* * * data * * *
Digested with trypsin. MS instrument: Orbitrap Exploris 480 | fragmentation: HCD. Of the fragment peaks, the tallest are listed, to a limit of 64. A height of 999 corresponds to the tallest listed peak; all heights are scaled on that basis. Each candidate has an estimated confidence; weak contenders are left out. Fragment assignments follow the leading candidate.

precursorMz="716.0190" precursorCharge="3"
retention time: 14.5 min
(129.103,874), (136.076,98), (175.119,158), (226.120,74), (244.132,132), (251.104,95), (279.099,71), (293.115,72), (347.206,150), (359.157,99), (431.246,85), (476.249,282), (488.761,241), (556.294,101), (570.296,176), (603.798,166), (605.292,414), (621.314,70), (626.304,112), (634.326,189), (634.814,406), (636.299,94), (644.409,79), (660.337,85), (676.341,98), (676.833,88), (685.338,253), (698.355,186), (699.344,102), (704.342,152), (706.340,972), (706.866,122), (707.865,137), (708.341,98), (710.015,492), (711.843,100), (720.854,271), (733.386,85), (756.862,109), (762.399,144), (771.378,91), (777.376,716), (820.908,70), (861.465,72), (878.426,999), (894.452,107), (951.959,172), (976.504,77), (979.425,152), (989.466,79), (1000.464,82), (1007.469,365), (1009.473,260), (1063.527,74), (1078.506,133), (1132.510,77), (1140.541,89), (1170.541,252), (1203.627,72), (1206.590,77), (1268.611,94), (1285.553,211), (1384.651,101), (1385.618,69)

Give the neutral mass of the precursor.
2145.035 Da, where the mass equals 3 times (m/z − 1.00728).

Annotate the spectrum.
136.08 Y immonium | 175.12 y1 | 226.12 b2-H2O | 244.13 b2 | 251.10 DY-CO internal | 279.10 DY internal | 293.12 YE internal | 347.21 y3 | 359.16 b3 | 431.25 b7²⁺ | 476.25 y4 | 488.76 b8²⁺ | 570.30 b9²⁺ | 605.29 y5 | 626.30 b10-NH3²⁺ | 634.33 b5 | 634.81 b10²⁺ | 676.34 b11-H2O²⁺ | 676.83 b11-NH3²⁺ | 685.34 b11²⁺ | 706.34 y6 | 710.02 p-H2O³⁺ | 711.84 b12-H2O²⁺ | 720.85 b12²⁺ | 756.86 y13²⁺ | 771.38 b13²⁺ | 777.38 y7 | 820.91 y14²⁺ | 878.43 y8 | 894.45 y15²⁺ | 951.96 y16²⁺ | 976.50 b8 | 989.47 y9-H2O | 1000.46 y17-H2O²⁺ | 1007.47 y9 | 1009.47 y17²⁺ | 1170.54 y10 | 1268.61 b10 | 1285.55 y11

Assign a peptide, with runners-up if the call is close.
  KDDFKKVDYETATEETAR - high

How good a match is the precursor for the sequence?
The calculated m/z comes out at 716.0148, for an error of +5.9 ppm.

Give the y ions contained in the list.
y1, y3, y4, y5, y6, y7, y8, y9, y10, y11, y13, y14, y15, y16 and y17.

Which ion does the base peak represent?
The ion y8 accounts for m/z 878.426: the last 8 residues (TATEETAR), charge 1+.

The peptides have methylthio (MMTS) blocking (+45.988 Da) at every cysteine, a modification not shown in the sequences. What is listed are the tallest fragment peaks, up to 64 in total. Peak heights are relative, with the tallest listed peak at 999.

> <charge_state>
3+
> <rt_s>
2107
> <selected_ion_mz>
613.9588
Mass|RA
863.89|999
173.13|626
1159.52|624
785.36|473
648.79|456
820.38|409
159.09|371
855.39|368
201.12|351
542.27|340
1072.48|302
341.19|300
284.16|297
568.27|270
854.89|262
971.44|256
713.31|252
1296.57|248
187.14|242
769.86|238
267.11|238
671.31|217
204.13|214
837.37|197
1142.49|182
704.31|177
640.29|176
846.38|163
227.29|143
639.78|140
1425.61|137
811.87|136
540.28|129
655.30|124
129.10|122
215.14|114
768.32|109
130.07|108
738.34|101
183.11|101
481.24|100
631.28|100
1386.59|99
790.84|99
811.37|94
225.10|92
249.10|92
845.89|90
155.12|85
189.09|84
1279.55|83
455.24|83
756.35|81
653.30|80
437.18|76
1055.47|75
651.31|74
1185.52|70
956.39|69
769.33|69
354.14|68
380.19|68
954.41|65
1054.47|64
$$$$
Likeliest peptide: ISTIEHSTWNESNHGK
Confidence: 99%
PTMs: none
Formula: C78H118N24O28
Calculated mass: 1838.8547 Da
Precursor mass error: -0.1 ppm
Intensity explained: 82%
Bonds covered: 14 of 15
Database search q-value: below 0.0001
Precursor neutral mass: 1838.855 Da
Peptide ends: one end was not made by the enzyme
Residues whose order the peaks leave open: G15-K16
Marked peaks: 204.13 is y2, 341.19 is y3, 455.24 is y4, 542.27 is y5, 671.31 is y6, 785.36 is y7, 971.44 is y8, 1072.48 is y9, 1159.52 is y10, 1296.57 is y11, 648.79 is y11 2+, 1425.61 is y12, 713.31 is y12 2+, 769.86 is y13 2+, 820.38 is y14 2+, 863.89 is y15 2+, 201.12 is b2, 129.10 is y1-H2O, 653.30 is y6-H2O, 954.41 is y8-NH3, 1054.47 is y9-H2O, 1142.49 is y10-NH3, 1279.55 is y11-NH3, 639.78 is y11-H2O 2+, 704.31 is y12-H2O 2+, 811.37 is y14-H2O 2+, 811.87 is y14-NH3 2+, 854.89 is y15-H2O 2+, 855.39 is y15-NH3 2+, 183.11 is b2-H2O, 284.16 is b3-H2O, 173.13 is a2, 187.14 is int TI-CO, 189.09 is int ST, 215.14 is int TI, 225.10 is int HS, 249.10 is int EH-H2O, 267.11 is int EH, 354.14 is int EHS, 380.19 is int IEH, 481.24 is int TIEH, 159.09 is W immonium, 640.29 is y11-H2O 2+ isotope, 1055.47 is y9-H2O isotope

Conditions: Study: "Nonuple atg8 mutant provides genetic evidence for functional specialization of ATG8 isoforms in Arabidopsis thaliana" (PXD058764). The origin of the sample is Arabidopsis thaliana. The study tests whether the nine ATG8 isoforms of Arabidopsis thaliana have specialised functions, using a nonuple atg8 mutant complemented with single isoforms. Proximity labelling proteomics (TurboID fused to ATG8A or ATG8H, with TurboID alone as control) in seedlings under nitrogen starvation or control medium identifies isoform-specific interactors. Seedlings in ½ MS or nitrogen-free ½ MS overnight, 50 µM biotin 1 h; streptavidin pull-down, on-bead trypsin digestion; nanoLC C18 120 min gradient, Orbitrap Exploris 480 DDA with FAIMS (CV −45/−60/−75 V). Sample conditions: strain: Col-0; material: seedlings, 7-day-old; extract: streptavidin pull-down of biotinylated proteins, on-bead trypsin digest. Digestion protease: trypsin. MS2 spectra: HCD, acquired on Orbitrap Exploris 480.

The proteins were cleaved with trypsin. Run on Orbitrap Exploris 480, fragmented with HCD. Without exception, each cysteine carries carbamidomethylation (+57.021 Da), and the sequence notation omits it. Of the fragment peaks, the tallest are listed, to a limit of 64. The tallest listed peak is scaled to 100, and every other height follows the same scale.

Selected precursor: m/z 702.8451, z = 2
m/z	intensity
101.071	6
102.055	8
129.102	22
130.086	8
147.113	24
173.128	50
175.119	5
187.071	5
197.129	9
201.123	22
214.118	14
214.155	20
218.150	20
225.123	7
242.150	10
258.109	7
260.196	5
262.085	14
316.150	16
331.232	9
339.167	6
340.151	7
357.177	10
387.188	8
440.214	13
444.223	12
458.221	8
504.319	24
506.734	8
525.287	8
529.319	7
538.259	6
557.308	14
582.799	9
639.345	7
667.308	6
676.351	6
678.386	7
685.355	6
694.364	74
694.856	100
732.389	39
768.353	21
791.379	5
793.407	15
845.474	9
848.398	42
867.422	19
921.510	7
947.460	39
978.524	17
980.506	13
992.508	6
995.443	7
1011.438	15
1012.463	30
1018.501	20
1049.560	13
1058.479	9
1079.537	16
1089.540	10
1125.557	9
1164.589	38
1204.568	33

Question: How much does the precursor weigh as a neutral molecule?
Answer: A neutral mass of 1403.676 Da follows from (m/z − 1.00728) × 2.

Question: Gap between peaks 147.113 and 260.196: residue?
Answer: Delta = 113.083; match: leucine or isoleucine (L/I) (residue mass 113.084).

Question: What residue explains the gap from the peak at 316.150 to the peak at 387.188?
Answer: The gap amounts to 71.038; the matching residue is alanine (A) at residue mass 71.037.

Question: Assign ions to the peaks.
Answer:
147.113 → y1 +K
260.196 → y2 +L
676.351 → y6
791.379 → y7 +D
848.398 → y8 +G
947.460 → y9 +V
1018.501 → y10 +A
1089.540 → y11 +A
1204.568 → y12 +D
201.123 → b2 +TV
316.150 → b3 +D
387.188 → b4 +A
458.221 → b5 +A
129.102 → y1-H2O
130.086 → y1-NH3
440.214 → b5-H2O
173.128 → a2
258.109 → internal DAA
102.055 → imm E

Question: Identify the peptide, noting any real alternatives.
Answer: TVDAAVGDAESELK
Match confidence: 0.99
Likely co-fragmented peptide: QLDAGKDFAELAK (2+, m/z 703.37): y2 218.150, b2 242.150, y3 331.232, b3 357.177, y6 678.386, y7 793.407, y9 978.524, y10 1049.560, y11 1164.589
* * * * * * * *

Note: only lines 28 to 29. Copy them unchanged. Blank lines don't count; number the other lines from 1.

785.36|473
648.79|456